booting zipslack over nfs overview, part 1 of 4

Gregory Nowak greg at
Sat Nov 8 22:57:20 EST 2003

Hi all.

As promised, here is my very  brief explanation of what needs to be
done to modify zipslack to boot over nfs. As mentioned previously,
this is very brief, and could really use major expanding.

First, grab and unpack zipslack.
Since the ip address of the client I was using was, I
unpacked zipslack into /tftpboot/
While this sounds simple, in reality it isn't. This is for a couple of
reasons. The first reason is that remember that zipslack was designed
to run on top of umsdos. This means that when it unpacks, some
directory/file names will be mangled, and there will be an extra
"---linux---" file in each directory. 

So, what needs to be done, is to create a 200Mb or so file with dd,
and format the file by using mkfs.msdos. Then, mount the file via loop
back as type msdos, and unzip zipslack onto the just mounted msdos
mount point directory. Once this is done, you need to umount the loop
back device, remount it as type umsdos, and then copy the linux
directory containing zipslack into /tftpboot.
I mentioned there was another reason which makes unpacking zipslack
not so simple. This is however, no big deal. You need to simply rename
/tftpboot/linux to be /tftpboot/, replacing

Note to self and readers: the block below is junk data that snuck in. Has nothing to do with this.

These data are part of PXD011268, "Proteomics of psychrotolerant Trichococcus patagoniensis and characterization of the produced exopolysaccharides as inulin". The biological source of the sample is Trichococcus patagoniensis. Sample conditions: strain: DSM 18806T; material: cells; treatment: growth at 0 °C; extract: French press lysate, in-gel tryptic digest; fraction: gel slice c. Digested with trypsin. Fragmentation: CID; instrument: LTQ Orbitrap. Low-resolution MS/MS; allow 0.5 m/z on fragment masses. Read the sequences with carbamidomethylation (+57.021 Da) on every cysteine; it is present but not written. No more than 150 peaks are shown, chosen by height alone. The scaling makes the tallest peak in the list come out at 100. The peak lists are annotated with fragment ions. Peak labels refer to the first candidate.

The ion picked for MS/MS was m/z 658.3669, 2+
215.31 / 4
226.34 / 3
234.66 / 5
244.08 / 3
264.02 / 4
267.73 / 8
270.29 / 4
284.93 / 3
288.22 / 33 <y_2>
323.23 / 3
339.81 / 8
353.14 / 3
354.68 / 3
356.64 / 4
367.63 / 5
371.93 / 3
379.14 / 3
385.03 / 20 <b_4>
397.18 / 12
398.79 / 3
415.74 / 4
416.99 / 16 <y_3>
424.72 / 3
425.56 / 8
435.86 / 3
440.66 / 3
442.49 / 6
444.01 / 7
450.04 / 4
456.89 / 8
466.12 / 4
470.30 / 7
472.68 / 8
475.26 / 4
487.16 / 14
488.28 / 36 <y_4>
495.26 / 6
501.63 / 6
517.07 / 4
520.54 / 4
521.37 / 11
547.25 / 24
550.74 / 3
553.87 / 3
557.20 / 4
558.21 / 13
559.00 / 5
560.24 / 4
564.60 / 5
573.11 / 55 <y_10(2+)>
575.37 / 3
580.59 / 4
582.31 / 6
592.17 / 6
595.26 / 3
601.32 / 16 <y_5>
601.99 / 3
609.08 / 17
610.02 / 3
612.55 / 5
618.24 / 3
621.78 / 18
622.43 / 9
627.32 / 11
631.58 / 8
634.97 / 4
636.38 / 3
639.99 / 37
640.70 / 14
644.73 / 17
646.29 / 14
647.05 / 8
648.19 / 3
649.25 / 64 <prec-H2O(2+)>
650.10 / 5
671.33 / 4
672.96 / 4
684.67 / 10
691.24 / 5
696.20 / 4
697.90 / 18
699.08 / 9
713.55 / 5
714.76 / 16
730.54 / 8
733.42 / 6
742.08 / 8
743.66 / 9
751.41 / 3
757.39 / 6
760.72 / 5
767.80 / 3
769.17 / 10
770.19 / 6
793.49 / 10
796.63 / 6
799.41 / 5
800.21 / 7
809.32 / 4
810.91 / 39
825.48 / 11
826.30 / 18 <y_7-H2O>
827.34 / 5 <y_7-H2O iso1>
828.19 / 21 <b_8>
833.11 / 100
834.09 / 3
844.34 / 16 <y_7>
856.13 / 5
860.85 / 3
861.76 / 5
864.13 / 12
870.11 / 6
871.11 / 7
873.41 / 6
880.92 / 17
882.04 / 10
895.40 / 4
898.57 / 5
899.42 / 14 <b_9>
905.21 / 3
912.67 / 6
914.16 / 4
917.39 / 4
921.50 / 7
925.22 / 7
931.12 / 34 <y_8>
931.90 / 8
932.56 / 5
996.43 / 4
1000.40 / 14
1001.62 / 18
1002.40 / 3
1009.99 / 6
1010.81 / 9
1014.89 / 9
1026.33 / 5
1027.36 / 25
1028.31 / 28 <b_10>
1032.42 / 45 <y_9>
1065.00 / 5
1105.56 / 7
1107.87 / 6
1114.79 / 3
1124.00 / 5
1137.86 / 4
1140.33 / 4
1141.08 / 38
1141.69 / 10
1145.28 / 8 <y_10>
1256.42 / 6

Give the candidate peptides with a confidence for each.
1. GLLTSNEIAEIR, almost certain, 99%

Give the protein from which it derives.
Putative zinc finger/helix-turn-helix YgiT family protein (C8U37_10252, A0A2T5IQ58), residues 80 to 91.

with the ip address your dumb terminal will be assigned, and yes, your
terminal will need to have a static ip assigned via dhcp for this
particular setup to work. I'll touch on this later on.
Also, your main directory has to be /tftpboot, and not something
else, since this is where tftpd will look for kernel images to send to
the client. The permissions of /tftpboot need to be 777, since tftpd
needs to have access to the /tftpboot directory. I mostly found this
out by looking at the tftpd man page, and by trial and error. You may
find that lesser permissions work, if this is so, then it certainly is
different from what I found to work.
Your /tftpboot/ directory needs to have rwxr-xr-x
permissions. Both /tftpboot and /tftpboot/ need to be owned
by root.

Now that we've got zipslack unpacked, it's time to make some
modifications to it.

First, you need to edit /tftpboot/ You need to
change the root device, and comment out the swap file line, since nfs
will not allow you to swap over it.

/dev/nfs         /                nfs      defaults         0   0
#/root/swapfile   swap             swap        defaults         0   0

Note that /dev/nfs is a fake root device, and I will cover this topic
Before I go on, I forgot to mention that I had done this with zipslack
9.0, and linux 2.4.21.

Since I of course built my own kernel, I commented 
out in /tftpboot/ any modules which I didn't use.

Since the kernel will automagically configure your interface card,
you will not be able to run netconfig. Because of this, you may want
to edit /tftpboot/ to reflect the proper name
of your machine.
You will also want to edit /tftpboot/, and
put in your dns info.

Free domains: or mail dns-manager at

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